High Volume Manufacturing and Field Stability of MEMS Products

  • T. Kieran Nunan
  • Mark G. da Silva
Part of the Springer Handbooks book series (SHB)


Low-volume microelectromechanical systems (MEMS )/nanoelectromechanical systems (NEMS ) production is practical when an attractive concept is implemented with business, manufacturing, packaging, and test support. Moving beyond this to high-volume production adds requirements on design, process control, quality, product stability, market size, market maturity, internal capacity, and capital investment or transfer to foundry and business systems. In a broad sense, this chapter uses a case study approach: It describes and compares the silicon-based MEMS accelerometers and gyroscopes that are in high-volume production. What is described here also applies to other MEMS products such as pressure sensors, image projection systems, microphones, etc. Although they serve several markets, these businesses have common characteristics. For example, the manufacturing lines use automated semiconductor equipment and standard material sets to make consistent products in large quantities. Standard well-controlled processes are sometimes modified for a MEMS product. However, novel processes that cannot run with standard equipment and material sets are avoided when possible. When transferring to an external foundry, existing processes are modified to utilize the foundry equipment and processes where possible. This reliance on semiconductor tools, as well as the organizational practices required to manufacture clean, particle-free products, partially explains why the MEMS market leaders are integrated circuit manufacturers. There are other factors. MEMS and NEMS are enabling technologies, so it can take several years for high-volume applications to develop. Indeed, market size is usually a strong function of price. This becomes a vicious circle, because low price requires low cost – a result that is normally achieved only after a product is in high-volume production. During the early years, IC companies reduce cost and financial risk by using existing facilities for low-volume MEMS production. As a result, product architectures are partially determined by capabilities developed for previous products. This chapter includes a discussion of MEMS product architecture with particular attention to the impact of electronic integration, packaging, and surfaces. Packaging and testing are critical, because they are significant factors in MEMS product cost. MEMS devices have extremely high surface-to-volume ratio, so performance and stability may depend on the control of surface characteristics after packaging. Looking into the future, the competitive advantage of IC suppliers is decreasing because MEMS foundries are growing and small companies are learning to integrate MEMS/NEMS devices with die from CMOS foundries in one package. Packaging challenges still remain, because most MEMS/NEMS products must interact with the environment without degrading stability or reliability.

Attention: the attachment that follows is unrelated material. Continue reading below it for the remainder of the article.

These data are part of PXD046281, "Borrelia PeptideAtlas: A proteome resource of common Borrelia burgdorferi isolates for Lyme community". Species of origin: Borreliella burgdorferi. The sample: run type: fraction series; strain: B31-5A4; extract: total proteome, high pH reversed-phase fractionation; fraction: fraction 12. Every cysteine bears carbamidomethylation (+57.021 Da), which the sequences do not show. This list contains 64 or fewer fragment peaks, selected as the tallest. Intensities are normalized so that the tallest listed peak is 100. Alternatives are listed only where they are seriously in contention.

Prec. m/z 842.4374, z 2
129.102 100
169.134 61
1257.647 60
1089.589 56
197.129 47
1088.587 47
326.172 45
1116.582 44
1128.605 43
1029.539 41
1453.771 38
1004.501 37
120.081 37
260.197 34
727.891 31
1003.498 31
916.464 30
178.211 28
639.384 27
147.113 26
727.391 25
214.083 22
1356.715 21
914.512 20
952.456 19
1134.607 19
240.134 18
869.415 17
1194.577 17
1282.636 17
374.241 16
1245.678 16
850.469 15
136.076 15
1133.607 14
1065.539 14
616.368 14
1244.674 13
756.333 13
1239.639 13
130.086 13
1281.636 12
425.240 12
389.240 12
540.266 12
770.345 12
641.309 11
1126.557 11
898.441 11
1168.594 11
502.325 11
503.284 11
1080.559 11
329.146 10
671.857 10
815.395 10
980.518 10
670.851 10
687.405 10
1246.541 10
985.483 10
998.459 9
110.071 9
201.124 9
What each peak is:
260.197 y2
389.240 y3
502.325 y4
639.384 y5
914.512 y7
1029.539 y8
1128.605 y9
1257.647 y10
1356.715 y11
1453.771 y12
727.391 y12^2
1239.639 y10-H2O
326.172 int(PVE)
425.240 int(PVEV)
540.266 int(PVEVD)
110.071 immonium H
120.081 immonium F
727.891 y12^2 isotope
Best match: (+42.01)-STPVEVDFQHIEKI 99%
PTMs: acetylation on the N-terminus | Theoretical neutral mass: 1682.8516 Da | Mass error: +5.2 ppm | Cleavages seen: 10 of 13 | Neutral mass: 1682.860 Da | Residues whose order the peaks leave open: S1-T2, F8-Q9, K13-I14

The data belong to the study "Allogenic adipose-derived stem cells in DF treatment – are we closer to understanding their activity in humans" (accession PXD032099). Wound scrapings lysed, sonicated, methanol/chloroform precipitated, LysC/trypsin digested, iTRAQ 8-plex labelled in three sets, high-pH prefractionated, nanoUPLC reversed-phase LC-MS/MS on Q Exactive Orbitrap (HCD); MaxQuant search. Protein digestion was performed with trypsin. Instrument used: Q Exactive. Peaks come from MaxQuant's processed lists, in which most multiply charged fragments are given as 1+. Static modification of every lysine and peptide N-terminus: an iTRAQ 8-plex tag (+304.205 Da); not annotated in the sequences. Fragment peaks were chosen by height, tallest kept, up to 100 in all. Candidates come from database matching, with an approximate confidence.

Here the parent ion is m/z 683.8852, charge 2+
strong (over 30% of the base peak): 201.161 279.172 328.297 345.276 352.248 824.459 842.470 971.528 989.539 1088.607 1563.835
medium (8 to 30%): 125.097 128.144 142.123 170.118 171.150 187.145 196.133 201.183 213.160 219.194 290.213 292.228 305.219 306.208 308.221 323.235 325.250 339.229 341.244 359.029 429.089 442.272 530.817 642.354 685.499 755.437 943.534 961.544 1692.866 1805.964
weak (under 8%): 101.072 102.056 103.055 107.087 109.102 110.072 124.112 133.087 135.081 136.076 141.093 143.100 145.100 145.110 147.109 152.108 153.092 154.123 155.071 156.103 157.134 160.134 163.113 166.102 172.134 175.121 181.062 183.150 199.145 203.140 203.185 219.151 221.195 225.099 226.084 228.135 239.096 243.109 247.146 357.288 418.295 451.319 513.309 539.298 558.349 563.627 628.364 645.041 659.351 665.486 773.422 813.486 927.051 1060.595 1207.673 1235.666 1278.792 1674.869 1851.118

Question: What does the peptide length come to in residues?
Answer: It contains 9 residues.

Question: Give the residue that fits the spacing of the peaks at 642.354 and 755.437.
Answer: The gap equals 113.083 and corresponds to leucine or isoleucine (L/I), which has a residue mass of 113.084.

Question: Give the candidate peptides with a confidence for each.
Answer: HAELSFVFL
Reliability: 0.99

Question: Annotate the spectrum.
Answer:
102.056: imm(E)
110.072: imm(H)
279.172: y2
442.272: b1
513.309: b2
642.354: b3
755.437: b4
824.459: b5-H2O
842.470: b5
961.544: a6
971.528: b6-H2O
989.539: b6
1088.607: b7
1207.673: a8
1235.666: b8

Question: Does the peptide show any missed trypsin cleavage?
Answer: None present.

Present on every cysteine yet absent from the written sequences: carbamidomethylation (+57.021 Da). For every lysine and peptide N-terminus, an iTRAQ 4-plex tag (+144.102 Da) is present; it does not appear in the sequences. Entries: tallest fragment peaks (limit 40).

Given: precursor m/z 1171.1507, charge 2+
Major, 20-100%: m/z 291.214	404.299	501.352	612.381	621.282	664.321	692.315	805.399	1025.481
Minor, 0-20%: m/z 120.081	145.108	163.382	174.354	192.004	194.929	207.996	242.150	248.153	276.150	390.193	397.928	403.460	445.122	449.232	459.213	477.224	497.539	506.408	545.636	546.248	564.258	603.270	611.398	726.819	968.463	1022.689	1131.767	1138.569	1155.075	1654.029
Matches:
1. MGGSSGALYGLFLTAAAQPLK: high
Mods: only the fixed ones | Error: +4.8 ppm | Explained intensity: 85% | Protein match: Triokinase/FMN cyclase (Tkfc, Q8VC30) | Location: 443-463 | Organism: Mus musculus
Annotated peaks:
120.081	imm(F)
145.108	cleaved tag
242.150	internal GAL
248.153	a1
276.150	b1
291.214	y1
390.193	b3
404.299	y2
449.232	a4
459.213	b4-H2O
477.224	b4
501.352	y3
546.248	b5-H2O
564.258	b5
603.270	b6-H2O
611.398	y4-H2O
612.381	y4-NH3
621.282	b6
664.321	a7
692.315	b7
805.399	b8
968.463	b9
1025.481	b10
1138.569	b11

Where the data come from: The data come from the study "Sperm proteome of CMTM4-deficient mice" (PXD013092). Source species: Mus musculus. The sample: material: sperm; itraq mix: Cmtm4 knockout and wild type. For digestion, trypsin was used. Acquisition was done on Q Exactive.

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Copyright information

© Springer-Verlag GmbH Germany 2017

Authors and Affiliations

  • T. Kieran Nunan
    • 1
  • Mark G. da Silva
    • 2
  1. 1.Kieran Nunan ConsultingCarlisleUSA
  2. 2.High Performance SensorsAnalog Devices Inc.WilmingtonUSA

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